Prime Minister Justin Trudeau arrived in Seoul on Tuesday for his first official visit to South Korea as both countries try to build closer economic and cultural ties and work together on global security concerns.

"I don't think there was a time when Korea and Canada were so close as now, and I don't think we've had any period where our two leaders have met so frequently," Lim Woongsoon, South Korea's ambassador to Canada, said last week in an interview in Ottawa.

The visit by Trudeau, who is expected to remain in the country until Thursday before he heads to the G7 leaders' summit in Hiroshima, Japan, follows South Korean President Yoon Suk Yeol's trip to Ottawa last fall.

Since then, both countries have released their Indo-Pacific strategies. They provide a road map for strengthening military and economic relationships in the region to counterbalance the influence of China.

Tina Park, a lecturer at the University of Toronto and CEO of The Park Group, says the frequency of meetings between the leaders reflects their commitment to building a stronger relationship.

"There is a new momentum as we reflect upon the 60th anniversary of diplomatic relationship between Canada and Korea this year," Park wrote in an email.

South Korea is Canada's seventh-largest trading partner for both imports and exports, amounting to $16.7 billion in merchandise trade in 2021.

Trudeau is expected to address the country's National Assembly on Wednesday. He is also scheduled to visit the Seoul National Cemetery and participate in the opening of a commemorative trail honouring the sacrifices of Canadians soldiers during the Battle of Kapyong.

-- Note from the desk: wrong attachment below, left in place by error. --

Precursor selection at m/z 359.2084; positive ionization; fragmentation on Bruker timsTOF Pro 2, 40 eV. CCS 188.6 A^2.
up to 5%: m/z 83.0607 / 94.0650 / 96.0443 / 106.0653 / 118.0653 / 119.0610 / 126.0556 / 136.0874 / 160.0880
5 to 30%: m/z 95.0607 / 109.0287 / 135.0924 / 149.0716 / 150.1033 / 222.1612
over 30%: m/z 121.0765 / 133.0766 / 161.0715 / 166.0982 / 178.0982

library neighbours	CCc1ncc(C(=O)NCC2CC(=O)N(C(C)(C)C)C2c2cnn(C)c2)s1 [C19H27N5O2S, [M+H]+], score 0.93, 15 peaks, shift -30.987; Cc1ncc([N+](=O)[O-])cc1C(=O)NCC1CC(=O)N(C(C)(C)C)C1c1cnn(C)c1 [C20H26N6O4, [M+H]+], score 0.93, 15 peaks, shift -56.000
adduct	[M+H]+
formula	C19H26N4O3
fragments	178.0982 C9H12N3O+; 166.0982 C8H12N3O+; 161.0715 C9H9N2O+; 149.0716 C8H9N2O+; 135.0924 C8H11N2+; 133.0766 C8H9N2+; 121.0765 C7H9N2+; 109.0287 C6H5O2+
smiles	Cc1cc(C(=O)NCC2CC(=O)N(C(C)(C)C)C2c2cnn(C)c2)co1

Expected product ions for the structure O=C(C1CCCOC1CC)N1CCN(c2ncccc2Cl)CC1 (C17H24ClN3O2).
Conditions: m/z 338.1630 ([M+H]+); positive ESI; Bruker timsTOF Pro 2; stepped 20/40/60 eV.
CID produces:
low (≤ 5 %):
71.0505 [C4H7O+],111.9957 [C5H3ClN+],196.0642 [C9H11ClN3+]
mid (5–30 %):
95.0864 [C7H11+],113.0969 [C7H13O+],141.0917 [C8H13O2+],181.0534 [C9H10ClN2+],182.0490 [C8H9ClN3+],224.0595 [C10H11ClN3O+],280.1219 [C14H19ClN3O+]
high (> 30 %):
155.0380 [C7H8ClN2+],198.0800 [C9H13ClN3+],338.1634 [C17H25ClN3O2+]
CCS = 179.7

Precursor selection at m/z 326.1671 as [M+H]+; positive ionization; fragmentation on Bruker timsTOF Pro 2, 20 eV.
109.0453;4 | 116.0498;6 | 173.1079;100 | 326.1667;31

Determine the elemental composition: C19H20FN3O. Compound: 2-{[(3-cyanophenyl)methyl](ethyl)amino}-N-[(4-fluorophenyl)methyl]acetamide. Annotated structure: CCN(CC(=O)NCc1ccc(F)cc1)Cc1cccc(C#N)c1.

The clean economy and climate change, as well as establishing a youth mobility program between the two countries, are among the trip's priorities.

@JustinTrudeau in #SouthKorea to talk global and energy security, youth mobility program. #CDNPoli #G7

Lim said there's ample reason for Canada and South Korea to strengthen their economic and people-to-people ties. In addition to its sizable diaspora in Canada, he said South Korea has significant business interests in the critical minerals Canada has to offer, and both countries are aligned in their commitments to move away from carbon-emitting fuels.

"We have something more than K-pop and K-drama," he said with a chuckle, referring to genres of music and television shows from the country that have become popular around the world.

Canada and South Korea also appear to be in talks on how to make it easier for young people to work in both countries, with Lim saying they expect to sign a memorandum of understanding on youth mobility.

He did not give details, but the two countries already have a working-holiday program. Canada has agreements with other countries to issue visas for student internships and career development for young professionals.

"We are going to have more Korean young people come to Canada next year," Lim said.